D. Confidentiality Provisions
Arguably one of the most critical aspects in any agreement involving technology and intellectual property is the use, or non-use, of any confidential information exchanged between the parties. Exchange of this type of information is inevitable when building a relationship with another party and therefore confidentiality should be extended to include the party receiving this information. Confidentiality provisions, along with confidentiality agreements, establish and protect a company’s trade secrets and other information that are generally not available to the public. The terms should be limited to the purpose for the agreement. In a simple confidentiality agreement, the purpose may be to explore a potential business arrangement and should be limited to topics under discussion. Within the document, it is important to define what is, or is not, confidential information. This would include labeling all appropriate documents provided by the disclosing party as “CONFIDENTIAL” or when exchanging confidential information verbally, provide a follow-up email stating the confidential nature of the discussions. Any confidential provision in an agreement should include conditions for excluding information from confidentiality. This would include information that was made available to the general public other than by the receiving party; information obtained by the receiving party from a third party who is rightfully in possession; information received by the receiving party prior to disclosure by the other party; and information independently developed by the receiving party without use of confidential information provided by the disclosing party. In each situation, the exclusion should be supported by verifiable documentary evidence. Further in any situation involving a Court Order or regulatory authority that requires disclosure of confidential information, the disclosing party should be given the ability to respond to the order or have to opportunity to defend its confidential information. The disclosing party should also be able to ask for injunctive relief in the event of a breach or unauthorized public disclosure by the receiving party.
E. Some typical agreement that may incorporate intellectual property and confidentiality provisions
a. Confidentiality Agreements. Agreements limited to confidentiality terms only and are used to begin discussion surrounding a potential business relationship.
b. License or Assignment Agreements. Agreements used to establish the framework for the use or transfer of intellectual property of one party to another party.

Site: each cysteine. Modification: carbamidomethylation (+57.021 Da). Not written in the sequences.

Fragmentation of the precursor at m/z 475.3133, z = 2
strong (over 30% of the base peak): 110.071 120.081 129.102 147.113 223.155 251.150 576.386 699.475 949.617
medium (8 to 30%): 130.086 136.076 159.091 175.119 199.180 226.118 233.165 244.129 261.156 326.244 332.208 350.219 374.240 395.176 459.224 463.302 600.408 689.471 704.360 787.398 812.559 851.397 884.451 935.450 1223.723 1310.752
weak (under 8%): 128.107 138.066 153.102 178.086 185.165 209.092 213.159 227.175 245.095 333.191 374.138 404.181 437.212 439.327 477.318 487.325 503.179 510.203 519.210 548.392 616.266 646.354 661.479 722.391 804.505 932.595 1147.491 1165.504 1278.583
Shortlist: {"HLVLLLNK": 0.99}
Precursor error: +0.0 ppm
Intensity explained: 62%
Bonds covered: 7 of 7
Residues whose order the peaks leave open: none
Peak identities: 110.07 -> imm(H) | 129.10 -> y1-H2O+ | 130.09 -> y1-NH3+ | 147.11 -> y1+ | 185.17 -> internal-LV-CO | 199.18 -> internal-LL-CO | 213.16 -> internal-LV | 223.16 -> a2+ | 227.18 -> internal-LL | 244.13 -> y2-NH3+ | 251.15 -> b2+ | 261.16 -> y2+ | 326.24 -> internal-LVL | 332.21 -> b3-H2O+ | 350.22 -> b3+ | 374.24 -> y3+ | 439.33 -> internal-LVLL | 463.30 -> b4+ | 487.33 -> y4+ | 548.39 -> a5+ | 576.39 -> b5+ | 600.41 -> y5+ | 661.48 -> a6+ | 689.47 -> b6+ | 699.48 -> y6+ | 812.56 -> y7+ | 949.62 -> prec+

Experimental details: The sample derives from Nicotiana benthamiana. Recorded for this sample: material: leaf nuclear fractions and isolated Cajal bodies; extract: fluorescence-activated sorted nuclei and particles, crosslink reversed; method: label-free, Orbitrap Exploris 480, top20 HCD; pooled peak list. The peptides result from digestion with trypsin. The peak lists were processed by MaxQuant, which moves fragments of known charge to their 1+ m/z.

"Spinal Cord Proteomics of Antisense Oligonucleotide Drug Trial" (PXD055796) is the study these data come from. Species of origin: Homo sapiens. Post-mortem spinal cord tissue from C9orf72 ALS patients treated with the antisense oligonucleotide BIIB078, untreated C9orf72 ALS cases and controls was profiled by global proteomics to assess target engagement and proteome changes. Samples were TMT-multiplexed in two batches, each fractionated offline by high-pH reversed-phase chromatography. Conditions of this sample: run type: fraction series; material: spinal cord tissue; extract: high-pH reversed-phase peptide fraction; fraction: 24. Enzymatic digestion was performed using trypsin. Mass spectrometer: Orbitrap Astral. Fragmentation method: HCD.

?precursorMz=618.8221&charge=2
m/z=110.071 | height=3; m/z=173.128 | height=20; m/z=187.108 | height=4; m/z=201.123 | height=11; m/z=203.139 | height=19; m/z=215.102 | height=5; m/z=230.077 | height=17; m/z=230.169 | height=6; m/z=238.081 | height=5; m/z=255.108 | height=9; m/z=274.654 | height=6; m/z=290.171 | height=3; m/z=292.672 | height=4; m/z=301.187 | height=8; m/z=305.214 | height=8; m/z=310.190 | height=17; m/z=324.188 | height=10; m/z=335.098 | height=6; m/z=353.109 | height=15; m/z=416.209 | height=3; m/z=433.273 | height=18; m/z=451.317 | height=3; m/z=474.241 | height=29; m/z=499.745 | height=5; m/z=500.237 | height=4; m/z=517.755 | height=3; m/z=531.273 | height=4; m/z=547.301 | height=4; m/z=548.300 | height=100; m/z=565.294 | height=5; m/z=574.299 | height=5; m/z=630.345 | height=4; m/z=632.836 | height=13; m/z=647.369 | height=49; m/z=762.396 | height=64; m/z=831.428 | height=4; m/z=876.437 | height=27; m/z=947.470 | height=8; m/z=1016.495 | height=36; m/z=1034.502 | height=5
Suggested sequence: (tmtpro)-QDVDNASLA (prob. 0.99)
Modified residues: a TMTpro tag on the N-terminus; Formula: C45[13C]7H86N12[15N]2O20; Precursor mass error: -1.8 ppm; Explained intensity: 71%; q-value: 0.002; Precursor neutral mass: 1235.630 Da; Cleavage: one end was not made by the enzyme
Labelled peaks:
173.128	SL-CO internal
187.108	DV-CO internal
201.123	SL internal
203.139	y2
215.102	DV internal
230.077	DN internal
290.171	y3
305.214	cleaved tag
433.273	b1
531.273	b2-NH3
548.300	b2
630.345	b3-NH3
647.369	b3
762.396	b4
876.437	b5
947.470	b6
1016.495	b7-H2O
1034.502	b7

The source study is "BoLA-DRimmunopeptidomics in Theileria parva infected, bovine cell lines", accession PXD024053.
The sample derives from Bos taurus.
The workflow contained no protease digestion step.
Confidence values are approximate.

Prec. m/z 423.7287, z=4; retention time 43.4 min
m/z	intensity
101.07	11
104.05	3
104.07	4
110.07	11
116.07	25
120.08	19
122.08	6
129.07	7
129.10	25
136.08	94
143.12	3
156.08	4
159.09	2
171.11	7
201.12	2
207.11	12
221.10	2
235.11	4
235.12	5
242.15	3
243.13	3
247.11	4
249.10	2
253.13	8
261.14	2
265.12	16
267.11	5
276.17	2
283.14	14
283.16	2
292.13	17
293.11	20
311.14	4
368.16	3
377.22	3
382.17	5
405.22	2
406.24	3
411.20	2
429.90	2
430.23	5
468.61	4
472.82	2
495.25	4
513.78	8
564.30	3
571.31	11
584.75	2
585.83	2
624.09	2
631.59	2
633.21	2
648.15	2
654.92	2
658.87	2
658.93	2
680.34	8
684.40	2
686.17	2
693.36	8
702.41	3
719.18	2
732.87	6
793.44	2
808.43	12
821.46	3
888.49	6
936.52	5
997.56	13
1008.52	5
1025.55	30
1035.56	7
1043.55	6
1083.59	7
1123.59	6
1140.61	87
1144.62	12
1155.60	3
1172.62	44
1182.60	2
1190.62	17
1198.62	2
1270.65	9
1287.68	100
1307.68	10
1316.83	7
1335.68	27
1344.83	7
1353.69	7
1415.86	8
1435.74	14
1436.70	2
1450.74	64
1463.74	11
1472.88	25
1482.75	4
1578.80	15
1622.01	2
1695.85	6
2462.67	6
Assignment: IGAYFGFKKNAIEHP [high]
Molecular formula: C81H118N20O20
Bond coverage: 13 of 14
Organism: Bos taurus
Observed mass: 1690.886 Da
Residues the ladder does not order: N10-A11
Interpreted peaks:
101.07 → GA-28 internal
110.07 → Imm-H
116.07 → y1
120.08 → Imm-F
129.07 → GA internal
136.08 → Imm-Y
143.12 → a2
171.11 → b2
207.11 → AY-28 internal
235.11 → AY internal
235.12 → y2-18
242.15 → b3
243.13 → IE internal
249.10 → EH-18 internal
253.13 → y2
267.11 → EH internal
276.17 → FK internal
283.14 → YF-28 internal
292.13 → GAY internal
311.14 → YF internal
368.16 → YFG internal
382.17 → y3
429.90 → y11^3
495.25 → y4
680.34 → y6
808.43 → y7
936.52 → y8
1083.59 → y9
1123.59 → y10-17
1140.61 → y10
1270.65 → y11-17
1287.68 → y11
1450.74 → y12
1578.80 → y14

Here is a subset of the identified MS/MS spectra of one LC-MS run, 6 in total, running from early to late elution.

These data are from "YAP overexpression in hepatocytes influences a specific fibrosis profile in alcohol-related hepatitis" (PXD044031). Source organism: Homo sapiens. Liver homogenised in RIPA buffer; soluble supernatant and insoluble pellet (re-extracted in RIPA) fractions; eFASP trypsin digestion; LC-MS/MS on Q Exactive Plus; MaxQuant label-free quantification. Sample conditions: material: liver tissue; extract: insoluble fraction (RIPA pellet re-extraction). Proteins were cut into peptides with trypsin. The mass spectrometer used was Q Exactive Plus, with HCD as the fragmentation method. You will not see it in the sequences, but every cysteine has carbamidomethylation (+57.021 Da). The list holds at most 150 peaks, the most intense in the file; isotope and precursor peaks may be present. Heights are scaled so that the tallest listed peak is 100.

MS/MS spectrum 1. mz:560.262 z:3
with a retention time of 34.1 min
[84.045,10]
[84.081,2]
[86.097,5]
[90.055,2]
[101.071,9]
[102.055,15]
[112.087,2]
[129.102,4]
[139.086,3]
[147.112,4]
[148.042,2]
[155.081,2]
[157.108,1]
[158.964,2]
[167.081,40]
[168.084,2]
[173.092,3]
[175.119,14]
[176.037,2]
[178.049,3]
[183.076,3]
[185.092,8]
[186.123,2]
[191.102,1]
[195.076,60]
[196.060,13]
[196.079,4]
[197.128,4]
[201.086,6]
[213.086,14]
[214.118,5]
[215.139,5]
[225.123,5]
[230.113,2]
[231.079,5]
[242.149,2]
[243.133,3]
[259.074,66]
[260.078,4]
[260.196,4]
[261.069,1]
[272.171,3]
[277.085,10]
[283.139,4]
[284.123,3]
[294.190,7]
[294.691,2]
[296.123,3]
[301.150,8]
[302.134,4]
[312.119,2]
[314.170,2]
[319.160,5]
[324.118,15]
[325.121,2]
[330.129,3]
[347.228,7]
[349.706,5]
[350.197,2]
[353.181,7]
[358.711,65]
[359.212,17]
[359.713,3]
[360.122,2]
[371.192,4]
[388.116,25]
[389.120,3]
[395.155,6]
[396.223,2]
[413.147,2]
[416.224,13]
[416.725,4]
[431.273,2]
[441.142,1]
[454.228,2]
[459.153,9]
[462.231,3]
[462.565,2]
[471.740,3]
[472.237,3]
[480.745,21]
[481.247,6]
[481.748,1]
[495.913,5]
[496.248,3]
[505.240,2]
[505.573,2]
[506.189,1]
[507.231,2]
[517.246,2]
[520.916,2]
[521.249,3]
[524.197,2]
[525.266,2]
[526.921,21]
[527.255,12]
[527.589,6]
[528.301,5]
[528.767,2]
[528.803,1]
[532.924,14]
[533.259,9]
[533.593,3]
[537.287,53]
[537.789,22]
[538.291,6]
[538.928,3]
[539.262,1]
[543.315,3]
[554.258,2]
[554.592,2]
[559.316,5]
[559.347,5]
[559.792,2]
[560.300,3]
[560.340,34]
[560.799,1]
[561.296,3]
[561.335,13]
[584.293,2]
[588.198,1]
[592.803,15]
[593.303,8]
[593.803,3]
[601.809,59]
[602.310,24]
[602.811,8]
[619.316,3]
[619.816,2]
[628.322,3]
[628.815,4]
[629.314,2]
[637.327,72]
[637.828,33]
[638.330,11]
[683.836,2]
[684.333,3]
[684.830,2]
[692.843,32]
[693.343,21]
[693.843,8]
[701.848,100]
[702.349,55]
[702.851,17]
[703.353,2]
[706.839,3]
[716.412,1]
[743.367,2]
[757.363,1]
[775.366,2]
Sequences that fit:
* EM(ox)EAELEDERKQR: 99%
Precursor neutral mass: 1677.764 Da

c. Collaborative Research Agreements. Agreements used to establish a structured research arrangement between two parties.
d. Research, Supply and Development Agreements. Agreements used to create a structured relationship that will take new technology from early development and research stages to the marketing and commercialization of a related product.
e. Material Transfer Agreements. Agreements that contain mutually agreed upon terms for the use of one party’s material (i.e. antibodies) by a second party.
f. Consulting Agreements. Agreements that allows one party to incorporate the expertise of another party such as in a fee-for-service arrangement.
g. Employee Agreements. Agreements between individual hires and a company, especially where there exists the potential for creating new intellectual property for the company.
About the Author(s)
Joseph F. Aceto, Ph.D., Esq., works for Obermayer Rebmann Maxwell & Hippel LLP in the firm’s Business and Finance Department. His practice focuses on intellectual property law, including licensing agreements, due diligence review, trademark applications, and related matters. He has also worked extensively with biotech companies, pharmaceutical companies, and nonprofit research institutions. For more information, contact: [email protected].
Founded in Philadelphia in 1904, Obermayer Rebmann Maxwell & Hippel is a full-service law firm headquartered in Philadelphia, with offices in Harrisburg, Pittsburgh, Altoona, and Berwyn, Pennsylvania; Cherry Hill, New Jersey; Wilmington, Delaware; and affiliated offices in Denver, Colorado; and New York City. for more information, visit: www.obermayer.com